Queen's University

Problems with new legislation on Canada's refugee system


Queen’s University Law professor Sharry Aiken is available to comment on legislation introduced today to improve Canada’s asylum system that is intended to deliver quicker decisions on asylum claims and provide faster protection to those in need.

“The proposal would deny access to the appeal to persons from ‘safe countries of origin.’ The concept ‘safe country of origin’ introduces an inherently unfair, two-tier system, which will deny some claimants access to the appeal based on nationality,” says Professor Aiken. “Having a list of ‘safe countries of origin’ politicizes the refugee system. There will be new diplomatic pressures from countries unhappy about not being considered ‘safe.’ It is a mistake to politicize the refugee system.”

She adds, “claimants that will be particularly hurt include women making gender-based claims, and persons claiming on the basis of sexual orientation or sexual identity. In many countries that otherwise seem fairly peaceful and ‘safe,’ there can be serious problems of persecution on these grounds.”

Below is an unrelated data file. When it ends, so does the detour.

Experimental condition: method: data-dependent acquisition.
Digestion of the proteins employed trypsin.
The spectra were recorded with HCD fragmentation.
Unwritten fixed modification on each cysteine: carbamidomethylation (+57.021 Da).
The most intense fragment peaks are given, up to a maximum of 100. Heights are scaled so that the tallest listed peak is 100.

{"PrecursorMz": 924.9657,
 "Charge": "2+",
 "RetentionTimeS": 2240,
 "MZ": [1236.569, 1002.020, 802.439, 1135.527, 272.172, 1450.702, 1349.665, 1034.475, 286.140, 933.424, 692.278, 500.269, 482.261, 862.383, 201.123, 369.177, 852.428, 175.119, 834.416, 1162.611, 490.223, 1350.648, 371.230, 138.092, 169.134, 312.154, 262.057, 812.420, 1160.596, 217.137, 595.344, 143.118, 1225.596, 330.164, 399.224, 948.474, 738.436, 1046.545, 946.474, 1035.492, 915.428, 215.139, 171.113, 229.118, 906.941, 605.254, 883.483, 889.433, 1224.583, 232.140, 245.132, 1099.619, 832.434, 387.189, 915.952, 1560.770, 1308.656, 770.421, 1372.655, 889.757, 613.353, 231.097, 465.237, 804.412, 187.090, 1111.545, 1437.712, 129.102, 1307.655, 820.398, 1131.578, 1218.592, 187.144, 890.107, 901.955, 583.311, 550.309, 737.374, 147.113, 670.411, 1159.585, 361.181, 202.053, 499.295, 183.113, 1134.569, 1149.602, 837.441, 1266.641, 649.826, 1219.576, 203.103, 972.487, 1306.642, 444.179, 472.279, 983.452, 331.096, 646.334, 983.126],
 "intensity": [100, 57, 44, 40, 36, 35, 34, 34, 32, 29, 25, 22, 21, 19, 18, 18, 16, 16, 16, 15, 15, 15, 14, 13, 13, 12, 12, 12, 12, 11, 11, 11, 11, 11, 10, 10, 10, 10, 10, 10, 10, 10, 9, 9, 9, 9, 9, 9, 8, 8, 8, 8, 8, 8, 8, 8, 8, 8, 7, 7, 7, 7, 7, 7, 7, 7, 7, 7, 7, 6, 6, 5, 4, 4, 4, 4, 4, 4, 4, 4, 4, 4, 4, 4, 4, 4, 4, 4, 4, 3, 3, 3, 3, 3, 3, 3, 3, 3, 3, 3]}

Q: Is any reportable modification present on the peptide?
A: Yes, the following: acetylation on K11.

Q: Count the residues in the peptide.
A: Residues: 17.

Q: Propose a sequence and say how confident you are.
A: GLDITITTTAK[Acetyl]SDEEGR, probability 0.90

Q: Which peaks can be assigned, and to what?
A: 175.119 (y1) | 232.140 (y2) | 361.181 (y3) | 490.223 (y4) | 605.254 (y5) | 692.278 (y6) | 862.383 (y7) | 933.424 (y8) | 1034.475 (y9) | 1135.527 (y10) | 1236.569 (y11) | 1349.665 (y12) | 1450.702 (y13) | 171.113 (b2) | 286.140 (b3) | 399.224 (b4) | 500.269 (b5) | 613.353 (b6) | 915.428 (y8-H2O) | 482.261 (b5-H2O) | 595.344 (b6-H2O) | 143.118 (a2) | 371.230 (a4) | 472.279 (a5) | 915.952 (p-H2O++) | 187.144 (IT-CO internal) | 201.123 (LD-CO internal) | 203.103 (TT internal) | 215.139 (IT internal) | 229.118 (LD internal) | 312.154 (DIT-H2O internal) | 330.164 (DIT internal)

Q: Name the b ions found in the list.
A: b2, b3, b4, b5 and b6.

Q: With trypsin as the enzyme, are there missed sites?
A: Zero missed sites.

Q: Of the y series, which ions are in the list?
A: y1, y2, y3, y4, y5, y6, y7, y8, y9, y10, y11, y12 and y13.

Professor Aiken’s research focuses on the controversies, complexities and challenges posed by immigration and border security measures as well as the impact of these measures on asylum seekers, refugees and the communities they have established in Canada.

To arrange an interview, please contact Jeff Drake, 613-533-2877 or jeff.drake@queensu.ca or Michael Onesi at 613-533-6000 ext. 77513, michael.onesi@queensu.ca, at News and Media Services, Queen’s University.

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Last updated at 4:16 pm EDT, Fri August 29, 2014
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